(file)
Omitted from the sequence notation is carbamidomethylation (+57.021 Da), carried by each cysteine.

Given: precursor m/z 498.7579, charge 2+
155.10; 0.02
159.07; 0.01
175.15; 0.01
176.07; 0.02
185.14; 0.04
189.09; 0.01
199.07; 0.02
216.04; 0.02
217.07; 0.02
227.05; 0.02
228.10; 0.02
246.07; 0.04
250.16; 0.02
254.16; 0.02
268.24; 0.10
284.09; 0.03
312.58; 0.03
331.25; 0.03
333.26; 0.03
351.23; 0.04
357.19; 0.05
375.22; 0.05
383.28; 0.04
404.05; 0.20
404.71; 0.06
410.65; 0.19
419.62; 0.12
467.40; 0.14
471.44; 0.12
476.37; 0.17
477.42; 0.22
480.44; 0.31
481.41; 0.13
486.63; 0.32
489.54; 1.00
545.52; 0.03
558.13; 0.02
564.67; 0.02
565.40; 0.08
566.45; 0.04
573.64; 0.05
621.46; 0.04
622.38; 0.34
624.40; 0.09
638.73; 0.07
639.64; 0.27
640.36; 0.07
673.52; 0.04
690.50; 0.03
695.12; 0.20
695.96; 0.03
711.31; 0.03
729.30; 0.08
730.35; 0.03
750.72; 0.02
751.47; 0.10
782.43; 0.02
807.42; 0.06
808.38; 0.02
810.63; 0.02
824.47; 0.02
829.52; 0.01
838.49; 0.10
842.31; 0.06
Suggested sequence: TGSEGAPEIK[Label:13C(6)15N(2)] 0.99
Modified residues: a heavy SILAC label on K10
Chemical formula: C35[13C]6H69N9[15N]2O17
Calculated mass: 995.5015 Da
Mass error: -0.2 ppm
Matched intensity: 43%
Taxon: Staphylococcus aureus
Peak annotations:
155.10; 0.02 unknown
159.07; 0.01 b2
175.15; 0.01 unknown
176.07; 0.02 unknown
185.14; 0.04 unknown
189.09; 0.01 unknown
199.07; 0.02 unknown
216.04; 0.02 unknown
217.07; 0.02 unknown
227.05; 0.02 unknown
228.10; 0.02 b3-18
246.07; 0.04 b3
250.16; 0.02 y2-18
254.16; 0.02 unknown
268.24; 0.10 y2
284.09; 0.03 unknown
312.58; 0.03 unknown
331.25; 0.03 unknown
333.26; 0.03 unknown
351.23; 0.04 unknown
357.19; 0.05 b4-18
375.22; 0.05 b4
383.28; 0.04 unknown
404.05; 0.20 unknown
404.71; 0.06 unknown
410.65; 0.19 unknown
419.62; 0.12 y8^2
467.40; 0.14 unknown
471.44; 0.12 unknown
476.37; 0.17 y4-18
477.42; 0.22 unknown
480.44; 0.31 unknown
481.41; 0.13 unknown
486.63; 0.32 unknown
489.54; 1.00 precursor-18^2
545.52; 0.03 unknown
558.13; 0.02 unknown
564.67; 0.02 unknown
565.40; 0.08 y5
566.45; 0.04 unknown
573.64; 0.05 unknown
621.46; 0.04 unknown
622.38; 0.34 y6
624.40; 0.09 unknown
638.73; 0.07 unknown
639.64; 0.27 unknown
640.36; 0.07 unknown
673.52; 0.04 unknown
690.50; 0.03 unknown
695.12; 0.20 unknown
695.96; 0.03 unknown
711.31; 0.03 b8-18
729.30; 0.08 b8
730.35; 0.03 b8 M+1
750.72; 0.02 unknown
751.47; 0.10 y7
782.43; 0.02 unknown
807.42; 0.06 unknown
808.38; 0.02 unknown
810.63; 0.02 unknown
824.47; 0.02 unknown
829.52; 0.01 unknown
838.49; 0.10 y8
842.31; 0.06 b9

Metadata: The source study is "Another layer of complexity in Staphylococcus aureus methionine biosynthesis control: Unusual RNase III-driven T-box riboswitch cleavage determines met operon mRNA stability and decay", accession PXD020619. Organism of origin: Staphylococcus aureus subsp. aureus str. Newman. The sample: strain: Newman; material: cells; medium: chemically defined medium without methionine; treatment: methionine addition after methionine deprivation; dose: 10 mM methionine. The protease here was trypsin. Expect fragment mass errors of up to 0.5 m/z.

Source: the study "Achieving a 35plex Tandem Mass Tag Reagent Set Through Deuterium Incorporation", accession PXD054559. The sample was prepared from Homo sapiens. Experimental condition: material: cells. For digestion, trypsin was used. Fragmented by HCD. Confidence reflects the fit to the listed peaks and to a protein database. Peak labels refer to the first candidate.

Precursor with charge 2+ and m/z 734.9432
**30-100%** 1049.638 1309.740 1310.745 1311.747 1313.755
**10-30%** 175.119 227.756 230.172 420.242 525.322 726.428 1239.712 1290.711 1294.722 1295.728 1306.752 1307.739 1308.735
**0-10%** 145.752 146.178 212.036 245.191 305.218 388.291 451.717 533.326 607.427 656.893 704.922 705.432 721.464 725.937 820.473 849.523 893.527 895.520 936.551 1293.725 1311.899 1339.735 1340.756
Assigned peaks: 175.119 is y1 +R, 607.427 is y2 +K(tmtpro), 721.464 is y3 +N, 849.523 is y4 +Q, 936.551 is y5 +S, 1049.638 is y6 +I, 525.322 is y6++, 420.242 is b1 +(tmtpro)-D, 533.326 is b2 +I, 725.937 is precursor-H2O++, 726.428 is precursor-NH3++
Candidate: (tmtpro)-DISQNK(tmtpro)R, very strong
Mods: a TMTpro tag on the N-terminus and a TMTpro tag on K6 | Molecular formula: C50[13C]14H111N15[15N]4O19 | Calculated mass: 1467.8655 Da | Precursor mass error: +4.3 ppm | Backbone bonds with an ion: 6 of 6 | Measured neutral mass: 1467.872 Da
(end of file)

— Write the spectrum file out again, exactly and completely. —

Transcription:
Omitted from the sequence notation is carbamidomethylation (+57.021 Da), carried by each cysteine.

Given: precursor m/z 498.7579, charge 2+
155.10; 0.02
159.07; 0.01
175.15; 0.01
176.07; 0.02
185.14; 0.04
189.09; 0.01
199.07; 0.02
216.04; 0.02
217.07; 0.02
227.05; 0.02
228.10; 0.02
246.07; 0.04
250.16; 0.02
254.16; 0.02
268.24; 0.10
284.09; 0.03
312.58; 0.03
331.25; 0.03
333.26; 0.03
351.23; 0.04
357.19; 0.05
375.22; 0.05
383.28; 0.04
404.05; 0.20
404.71; 0.06
410.65; 0.19
419.62; 0.12
467.40; 0.14
471.44; 0.12
476.37; 0.17
477.42; 0.22
480.44; 0.31
481.41; 0.13
486.63; 0.32
489.54; 1.00
545.52; 0.03
558.13; 0.02
564.67; 0.02
565.40; 0.08
566.45; 0.04
573.64; 0.05
621.46; 0.04
622.38; 0.34
624.40; 0.09
638.73; 0.07
639.64; 0.27
640.36; 0.07
673.52; 0.04
690.50; 0.03
695.12; 0.20
695.96; 0.03
711.31; 0.03
729.30; 0.08
730.35; 0.03
750.72; 0.02
751.47; 0.10
782.43; 0.02
807.42; 0.06
808.38; 0.02
810.63; 0.02
824.47; 0.02
829.52; 0.01
838.49; 0.10
842.31; 0.06
Suggested sequence: TGSEGAPEIK[Label:13C(6)15N(2)] 0.99
Modified residues: a heavy SILAC label on K10
Chemical formula: C35[13C]6H69N9[15N]2O17
Calculated mass: 995.5015 Da
Mass error: -0.2 ppm
Matched intensity: 43%
Taxon: Staphylococcus aureus
Peak annotations:
155.10; 0.02 unknown
159.07; 0.01 b2
175.15; 0.01 unknown
176.07; 0.02 unknown
185.14; 0.04 unknown
189.09; 0.01 unknown
199.07; 0.02 unknown
216.04; 0.02 unknown
217.07; 0.02 unknown
227.05; 0.02 unknown
228.10; 0.02 b3-18
246.07; 0.04 b3
250.16; 0.02 y2-18
254.16; 0.02 unknown
268.24; 0.10 y2
284.09; 0.03 unknown
312.58; 0.03 unknown
331.25; 0.03 unknown
333.26; 0.03 unknown
351.23; 0.04 unknown
357.19; 0.05 b4-18
375.22; 0.05 b4
383.28; 0.04 unknown
404.05; 0.20 unknown
404.71; 0.06 unknown
410.65; 0.19 unknown
419.62; 0.12 y8^2
467.40; 0.14 unknown
471.44; 0.12 unknown
476.37; 0.17 y4-18
477.42; 0.22 unknown
480.44; 0.31 unknown
481.41; 0.13 unknown
486.63; 0.32 unknown
489.54; 1.00 precursor-18^2
545.52; 0.03 unknown
558.13; 0.02 unknown
564.67; 0.02 unknown
565.40; 0.08 y5
566.45; 0.04 unknown
573.64; 0.05 unknown
621.46; 0.04 unknown
622.38; 0.34 y6
624.40; 0.09 unknown
638.73; 0.07 unknown
639.64; 0.27 unknown
640.36; 0.07 unknown
673.52; 0.04 unknown
690.50; 0.03 unknown
695.12; 0.20 unknown
695.96; 0.03 unknown
711.31; 0.03 b8-18
729.30; 0.08 b8
730.35; 0.03 b8 M+1
750.72; 0.02 unknown
751.47; 0.10 y7
782.43; 0.02 unknown
807.42; 0.06 unknown
808.38; 0.02 unknown
810.63; 0.02 unknown
824.47; 0.02 unknown
829.52; 0.01 unknown
838.49; 0.10 y8
842.31; 0.06 b9

Metadata: The source study is "Another layer of complexity in Staphylococcus aureus methionine biosynthesis control: Unusual RNase III-driven T-box riboswitch cleavage determines met operon mRNA stability and decay", accession PXD020619. Organism of origin: Staphylococcus aureus subsp. aureus str. Newman. The sample: strain: Newman; material: cells; medium: chemically defined medium without methionine; treatment: methionine addition after methionine deprivation; dose: 10 mM methionine. The protease here was trypsin. Expect fragment mass errors of up to 0.5 m/z.

Source: the study "Achieving a 35plex Tandem Mass Tag Reagent Set Through Deuterium Incorporation", accession PXD054559. The sample was prepared from Homo sapiens. Experimental condition: material: cells. For digestion, trypsin was used. Fragmented by HCD. Confidence reflects the fit to the listed peaks and to a protein database. Peak labels refer to the first candidate.

Precursor with charge 2+ and m/z 734.9432
**30-100%** 1049.638 1309.740 1310.745 1311.747 1313.755
**10-30%** 175.119 227.756 230.172 420.242 525.322 726.428 1239.712 1290.711 1294.722 1295.728 1306.752 1307.739 1308.735
**0-10%** 145.752 146.178 212.036 245.191 305.218 388.291 451.717 533.326 607.427 656.893 704.922 705.432 721.464 725.937 820.473 849.523 893.527 895.520 936.551 1293.725 1311.899 1339.735 1340.756
Assigned peaks: 175.119 is y1 +R, 607.427 is y2 +K(tmtpro), 721.464 is y3 +N, 849.523 is y4 +Q, 936.551 is y5 +S, 1049.638 is y6 +I, 525.322 is y6++, 420.242 is b1 +(tmtpro)-D, 533.326 is b2 +I, 725.937 is precursor-H2O++, 726.428 is precursor-NH3++
Candidate: (tmtpro)-DISQNK(tmtpro)R, very strong
Mods: a TMTpro tag on the N-terminus and a TMTpro tag on K6 | Molecular formula: C50[13C]14H111N15[15N]4O19 | Calculated mass: 1467.8655 Da | Precursor mass error: +4.3 ppm | Backbone bonds with an ion: 6 of 6 | Measured neutral mass: 1467.872 Da